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IF Insights: Drought, debt & poverty in Argentina

IFM_Argentina Drought
Argentina is known for its population’s long battle with economic hardships

For the first time since the hyperinflation of the early 1990s, Argentina’s inflation rate has exceeded 100%.

According to the nation’s statistics office, inflation reached 102.5% in February 2023, which means that the cost of numerous consumer goods has increased significantly since 2022.

Argentina is known for its population’s long battle with economic hardships. The government too has capped the price of food and other necessary goods.

However, the most notable recent increase was in the food and beverage brackets, where prices rose by 9.8% in February 2023 over January.

According to Argentine media, this surge may be partially attributable to a dramatic increase in meat prices, which increased by about 20% monthly. A protracted heatwave and drought have added more pain to the ongoing crisis.

Although the symbolism of the inflation rate exceeding 100% is remarkable, such hardships are not new for Argentina.

In response to the increase in consumer prices, Argentina’s central bank announced in February 2023 that a new 2,000-peso (£8.13; $9.9) notes would be issued. In September 2022, demonstrators flocked to the streets to demand measures to combat the cost of living crisis.

Political conflicts have hindered long-standing efforts by the Argentinian government to control inflation.

As the nation’s economic crisis worsened last summer, three economy ministers were replaced within four weeks. President Alberto Fernández and his deputy, Cristina Fernández de Kirchner, reportedly disagree on addressing Argentina’s economic issues.

The International Monetary Fund (IMF) granted an additional USD 6 billion (£4.9 billion) in bailout funds in December 2022. It was the most recent payment to Argentina in a 30-month scheme with a USD 44 billion anticipated final payoff.

Why Is This Happening?

Nobel Prize-winning economist Simon Smith Kuznets once said, “There are four kinds of countries in the world: developed countries, undeveloped countries, Japan, and Argentina.”

Economists call it the ‘Argentine Paradox’. The country was set to be the world’s economic powerhouse during the first three decades of the 20th century. Argentina outpaced Australia and Canada in population, gross national product, and per capita till the 1930s. As a result, Argentina was nearly as wealthy per capita as the United States by 1913, as it was ranked among the ten most prosperous states in the world.

After the Great Depression of 1929, the country’s economy faltered, most notably due to a military junta overthrowing a 70-year-old constitutional democracy.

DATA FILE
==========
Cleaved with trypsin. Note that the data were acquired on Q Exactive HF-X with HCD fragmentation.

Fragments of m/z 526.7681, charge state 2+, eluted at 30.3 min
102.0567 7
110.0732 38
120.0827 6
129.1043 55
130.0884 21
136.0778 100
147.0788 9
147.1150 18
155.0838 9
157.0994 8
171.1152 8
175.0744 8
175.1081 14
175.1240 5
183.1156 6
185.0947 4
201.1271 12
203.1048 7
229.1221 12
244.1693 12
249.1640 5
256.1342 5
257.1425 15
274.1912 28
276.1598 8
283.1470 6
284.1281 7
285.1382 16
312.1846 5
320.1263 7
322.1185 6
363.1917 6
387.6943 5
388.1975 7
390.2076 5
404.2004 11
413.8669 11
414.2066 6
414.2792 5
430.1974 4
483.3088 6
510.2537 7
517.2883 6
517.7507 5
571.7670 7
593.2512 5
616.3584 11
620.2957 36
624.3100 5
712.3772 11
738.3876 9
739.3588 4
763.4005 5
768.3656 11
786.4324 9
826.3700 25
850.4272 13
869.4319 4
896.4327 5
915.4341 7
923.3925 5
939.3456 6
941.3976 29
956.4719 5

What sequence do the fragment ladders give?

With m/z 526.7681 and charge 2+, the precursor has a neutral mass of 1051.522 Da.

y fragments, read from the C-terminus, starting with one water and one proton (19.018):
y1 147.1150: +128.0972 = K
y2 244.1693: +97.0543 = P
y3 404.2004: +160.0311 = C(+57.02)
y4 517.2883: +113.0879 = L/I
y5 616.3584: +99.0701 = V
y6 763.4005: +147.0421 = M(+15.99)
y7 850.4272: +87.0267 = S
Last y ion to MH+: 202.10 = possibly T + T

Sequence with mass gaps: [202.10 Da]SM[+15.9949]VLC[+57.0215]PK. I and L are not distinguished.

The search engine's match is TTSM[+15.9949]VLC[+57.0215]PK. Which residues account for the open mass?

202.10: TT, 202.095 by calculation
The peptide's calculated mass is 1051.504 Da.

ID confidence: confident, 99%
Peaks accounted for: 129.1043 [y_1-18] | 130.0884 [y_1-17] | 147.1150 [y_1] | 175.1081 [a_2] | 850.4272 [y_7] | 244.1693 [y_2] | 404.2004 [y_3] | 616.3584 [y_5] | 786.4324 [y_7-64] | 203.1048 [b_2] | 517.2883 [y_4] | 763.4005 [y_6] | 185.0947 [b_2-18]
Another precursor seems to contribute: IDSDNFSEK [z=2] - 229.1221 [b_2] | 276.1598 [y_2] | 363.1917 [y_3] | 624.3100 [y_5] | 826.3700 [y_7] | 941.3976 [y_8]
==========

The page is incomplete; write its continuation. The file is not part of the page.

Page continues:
Since then, Argentina has seen periods of recovery and bust, defaulting nine times, with the most recent one happening in 2020. Argentines now believe they could be returning to a period of hyperinflation that plagued their country in the 1990s.

There are several reasons for the current economic disaster in Argentina, including unmanageable debt, the Ukraine war in Ukraine, and unprecedented drought.

It is worth noting that Argentina has a history of debt defaults and restructuring. In 2020, the country reached an agreement with its creditors to restructure USD 65 billion of debt, which provided some relief for the struggling economy.

However, the country’s external debt remains significant, and the government faces ongoing challenges in managing its debt obligations while promoting economic growth and stability.

Also, at the 2023 G20 conference in Bengaluru, India, Argentina’s Finance Minister Sergio Massa demanded that the International Monetary Fund (IMF) alter its surcharge policy, calling Argentina and other nations an “economic victim” of the Ukraine war.

The war in Ukraine had financial implications for Argentina; in 2022, energy subsidies were AR$1.79 billion, an increase of AR$587,934 million from 2021.

Imports of energy as a whole increased from 2021. Total fuel imports would have been USD 9.03 billion if prices were the same as in 2022. However, the report’s forecasts put them at USD 13.27 billion, a USD 4.24 increase in imports, and a rise in the nation’s needed foreign reserves, a valuable resource.

The war had also increased grain prices which would have been a great asset to the country’s agricultural economy if not for the worst drought experienced by it in the last 60 years.

This unprecedented natural phenomenon has decimated Argentina’s crops, escalating the country’s economic crisis, crushing farmers throughout the Pampas, escalating default fears, and jeopardising targets the International Monetary Fund (IMF) set.

Argentina ranks third in corn and first in processed soybean exports globally. However, the drought has drastically reduced these harvests, thereby putting farmers and the economy at terrible peril.

The nation is negotiating with the International Monetary Fund and is trying to recover. However, its citizens are tired of weak leadership that cannot curb runaway inflation.

Prices have skyrocketed, which has hurt wages and purchasing power, increased poverty to almost 40%, and hurt the governing Peronist coalition’s popularity as general elections draw closer. If the government cannot bring short-term relief and structural changes to the struggling nation soon, Argentina too, may go the Sri Lankan way.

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